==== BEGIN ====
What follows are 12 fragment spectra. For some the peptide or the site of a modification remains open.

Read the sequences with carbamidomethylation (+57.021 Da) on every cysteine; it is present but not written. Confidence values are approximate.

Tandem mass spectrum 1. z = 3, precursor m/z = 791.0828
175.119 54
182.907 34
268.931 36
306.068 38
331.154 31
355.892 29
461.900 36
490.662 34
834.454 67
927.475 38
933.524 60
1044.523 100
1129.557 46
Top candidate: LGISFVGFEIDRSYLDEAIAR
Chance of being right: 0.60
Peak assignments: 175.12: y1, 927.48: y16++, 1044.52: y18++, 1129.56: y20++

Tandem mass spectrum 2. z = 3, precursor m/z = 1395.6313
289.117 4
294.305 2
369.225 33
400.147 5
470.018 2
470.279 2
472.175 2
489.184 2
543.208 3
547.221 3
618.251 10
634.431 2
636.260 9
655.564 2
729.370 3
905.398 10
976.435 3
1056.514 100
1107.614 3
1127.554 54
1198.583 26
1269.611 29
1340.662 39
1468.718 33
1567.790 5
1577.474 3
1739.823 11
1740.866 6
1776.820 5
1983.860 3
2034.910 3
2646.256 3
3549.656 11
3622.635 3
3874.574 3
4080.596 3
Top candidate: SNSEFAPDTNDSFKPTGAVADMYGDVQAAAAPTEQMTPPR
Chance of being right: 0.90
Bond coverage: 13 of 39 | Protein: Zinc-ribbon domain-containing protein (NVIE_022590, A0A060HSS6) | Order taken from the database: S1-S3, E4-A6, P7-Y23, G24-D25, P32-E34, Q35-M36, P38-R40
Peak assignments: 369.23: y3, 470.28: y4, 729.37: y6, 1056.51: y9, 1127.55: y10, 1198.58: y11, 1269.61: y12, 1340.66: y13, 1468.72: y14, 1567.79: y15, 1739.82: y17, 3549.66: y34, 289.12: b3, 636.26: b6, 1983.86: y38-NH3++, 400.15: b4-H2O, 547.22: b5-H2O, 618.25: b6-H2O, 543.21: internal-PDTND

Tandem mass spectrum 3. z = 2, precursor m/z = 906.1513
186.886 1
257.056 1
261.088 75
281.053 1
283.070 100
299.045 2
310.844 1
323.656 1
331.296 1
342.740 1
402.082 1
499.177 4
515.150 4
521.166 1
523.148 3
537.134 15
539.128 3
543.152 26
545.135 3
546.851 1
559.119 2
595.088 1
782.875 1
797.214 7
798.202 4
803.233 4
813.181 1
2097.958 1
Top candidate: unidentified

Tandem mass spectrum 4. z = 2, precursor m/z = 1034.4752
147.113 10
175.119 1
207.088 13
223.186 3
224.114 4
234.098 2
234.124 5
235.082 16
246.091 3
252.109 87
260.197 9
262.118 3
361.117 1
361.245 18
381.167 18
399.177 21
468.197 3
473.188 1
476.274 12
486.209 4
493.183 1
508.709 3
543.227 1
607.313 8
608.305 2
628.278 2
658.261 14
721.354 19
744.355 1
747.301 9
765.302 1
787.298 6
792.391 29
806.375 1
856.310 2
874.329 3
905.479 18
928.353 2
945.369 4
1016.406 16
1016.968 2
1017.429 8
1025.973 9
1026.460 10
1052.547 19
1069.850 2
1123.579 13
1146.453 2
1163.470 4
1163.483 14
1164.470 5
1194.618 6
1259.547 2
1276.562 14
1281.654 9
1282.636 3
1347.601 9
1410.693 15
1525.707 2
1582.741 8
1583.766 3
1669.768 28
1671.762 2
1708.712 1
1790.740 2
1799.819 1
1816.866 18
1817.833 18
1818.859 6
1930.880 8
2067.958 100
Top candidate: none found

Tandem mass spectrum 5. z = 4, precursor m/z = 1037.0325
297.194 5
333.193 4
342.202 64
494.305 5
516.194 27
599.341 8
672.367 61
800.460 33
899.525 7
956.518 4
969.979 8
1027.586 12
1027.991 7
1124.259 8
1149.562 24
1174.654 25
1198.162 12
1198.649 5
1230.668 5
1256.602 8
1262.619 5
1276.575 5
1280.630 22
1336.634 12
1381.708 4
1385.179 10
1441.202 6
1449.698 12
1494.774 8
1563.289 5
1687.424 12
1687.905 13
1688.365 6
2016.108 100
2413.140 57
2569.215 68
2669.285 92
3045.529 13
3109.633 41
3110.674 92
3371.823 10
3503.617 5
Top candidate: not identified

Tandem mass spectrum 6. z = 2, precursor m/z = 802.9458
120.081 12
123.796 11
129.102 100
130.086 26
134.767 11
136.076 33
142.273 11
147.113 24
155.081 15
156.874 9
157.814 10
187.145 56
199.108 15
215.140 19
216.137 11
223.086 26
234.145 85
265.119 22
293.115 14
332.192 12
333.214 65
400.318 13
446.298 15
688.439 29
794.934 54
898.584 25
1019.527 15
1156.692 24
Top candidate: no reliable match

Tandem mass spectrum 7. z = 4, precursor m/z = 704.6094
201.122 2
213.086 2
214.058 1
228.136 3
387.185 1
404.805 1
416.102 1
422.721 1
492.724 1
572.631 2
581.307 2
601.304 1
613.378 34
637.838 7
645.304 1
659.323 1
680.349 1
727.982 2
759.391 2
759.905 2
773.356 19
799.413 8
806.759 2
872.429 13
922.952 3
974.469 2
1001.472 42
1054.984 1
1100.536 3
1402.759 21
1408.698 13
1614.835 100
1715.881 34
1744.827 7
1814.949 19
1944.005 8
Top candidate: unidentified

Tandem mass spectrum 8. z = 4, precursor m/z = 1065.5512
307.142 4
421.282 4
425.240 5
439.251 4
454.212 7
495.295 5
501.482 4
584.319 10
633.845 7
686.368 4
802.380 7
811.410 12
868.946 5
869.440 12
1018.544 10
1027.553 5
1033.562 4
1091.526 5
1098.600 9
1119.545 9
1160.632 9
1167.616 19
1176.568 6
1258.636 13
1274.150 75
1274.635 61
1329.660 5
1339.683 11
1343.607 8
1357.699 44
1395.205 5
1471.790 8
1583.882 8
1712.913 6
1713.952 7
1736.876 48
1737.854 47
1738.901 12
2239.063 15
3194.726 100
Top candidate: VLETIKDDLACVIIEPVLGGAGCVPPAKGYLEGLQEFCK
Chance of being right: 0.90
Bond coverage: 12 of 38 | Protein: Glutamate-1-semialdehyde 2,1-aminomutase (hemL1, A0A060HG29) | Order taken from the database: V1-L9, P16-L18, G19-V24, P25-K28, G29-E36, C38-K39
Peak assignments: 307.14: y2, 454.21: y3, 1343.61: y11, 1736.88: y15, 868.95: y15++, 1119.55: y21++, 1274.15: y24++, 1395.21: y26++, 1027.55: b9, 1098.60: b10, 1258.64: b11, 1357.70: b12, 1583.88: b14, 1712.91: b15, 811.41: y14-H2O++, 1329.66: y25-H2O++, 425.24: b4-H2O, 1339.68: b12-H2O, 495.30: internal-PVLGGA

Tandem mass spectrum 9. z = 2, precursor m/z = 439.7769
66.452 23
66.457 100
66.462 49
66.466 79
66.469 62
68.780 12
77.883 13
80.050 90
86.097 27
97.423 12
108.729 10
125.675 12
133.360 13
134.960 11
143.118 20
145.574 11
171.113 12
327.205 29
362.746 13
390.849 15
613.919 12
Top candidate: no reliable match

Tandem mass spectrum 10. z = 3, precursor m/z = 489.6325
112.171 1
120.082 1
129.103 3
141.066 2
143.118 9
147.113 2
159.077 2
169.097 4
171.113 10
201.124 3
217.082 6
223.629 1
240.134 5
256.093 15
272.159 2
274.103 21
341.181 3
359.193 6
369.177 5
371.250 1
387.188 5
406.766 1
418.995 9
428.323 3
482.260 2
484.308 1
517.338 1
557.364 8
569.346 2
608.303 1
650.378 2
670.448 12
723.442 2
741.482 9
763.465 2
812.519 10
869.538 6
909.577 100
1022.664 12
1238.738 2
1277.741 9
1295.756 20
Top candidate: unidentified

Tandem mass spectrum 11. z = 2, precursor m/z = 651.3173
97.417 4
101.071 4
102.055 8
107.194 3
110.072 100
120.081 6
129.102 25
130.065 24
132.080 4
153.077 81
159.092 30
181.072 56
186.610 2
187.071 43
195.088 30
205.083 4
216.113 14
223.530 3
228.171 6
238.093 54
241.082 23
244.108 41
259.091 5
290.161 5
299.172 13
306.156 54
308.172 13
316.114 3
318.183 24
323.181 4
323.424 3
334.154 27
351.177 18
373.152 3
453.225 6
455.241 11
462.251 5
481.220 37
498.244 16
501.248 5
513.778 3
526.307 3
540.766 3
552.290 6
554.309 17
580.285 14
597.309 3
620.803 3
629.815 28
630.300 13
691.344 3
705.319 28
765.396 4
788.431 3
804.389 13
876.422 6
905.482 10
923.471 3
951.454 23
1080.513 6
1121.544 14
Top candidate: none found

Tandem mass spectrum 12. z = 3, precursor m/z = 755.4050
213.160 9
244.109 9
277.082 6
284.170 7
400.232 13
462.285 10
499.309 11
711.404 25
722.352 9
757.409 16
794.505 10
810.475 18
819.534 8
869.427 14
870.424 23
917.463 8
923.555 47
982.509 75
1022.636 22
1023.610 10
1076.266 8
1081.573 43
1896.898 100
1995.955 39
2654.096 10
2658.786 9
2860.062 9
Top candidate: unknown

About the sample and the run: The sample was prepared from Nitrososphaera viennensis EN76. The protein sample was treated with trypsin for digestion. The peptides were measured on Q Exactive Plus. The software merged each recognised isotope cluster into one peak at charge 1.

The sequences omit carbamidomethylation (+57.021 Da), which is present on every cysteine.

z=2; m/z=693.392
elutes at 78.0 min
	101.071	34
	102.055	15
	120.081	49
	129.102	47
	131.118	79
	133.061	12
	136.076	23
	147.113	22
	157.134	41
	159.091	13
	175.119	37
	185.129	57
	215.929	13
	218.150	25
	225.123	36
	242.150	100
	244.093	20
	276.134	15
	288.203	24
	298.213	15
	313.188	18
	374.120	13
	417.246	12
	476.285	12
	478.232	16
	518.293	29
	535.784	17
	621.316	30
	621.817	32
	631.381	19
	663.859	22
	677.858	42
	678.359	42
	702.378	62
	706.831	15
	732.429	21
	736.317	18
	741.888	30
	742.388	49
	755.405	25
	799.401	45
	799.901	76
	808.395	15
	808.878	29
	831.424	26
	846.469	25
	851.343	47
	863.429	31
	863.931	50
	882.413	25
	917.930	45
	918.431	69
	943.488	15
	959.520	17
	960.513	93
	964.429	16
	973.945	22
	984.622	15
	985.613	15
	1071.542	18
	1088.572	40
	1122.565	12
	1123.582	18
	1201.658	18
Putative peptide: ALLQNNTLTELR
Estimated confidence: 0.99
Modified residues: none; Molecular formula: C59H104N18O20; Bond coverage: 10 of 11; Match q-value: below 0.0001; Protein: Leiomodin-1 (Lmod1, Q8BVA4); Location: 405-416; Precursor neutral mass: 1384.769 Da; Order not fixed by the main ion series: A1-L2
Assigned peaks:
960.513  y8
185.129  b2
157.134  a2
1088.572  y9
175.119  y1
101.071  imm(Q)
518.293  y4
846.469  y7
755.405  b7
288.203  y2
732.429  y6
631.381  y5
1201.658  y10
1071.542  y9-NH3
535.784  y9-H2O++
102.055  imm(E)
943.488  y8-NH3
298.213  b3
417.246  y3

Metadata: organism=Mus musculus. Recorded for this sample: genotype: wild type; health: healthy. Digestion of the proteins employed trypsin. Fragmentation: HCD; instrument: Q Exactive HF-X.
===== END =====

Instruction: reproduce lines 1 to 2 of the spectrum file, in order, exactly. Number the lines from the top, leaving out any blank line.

What follows are 12 fragment spectra. For some the peptide or the site of a modification remains open.

Read the sequences with carbamidomethylation (+57.021 Da) on every cysteine; it is present but not written. Confidence values are approximate.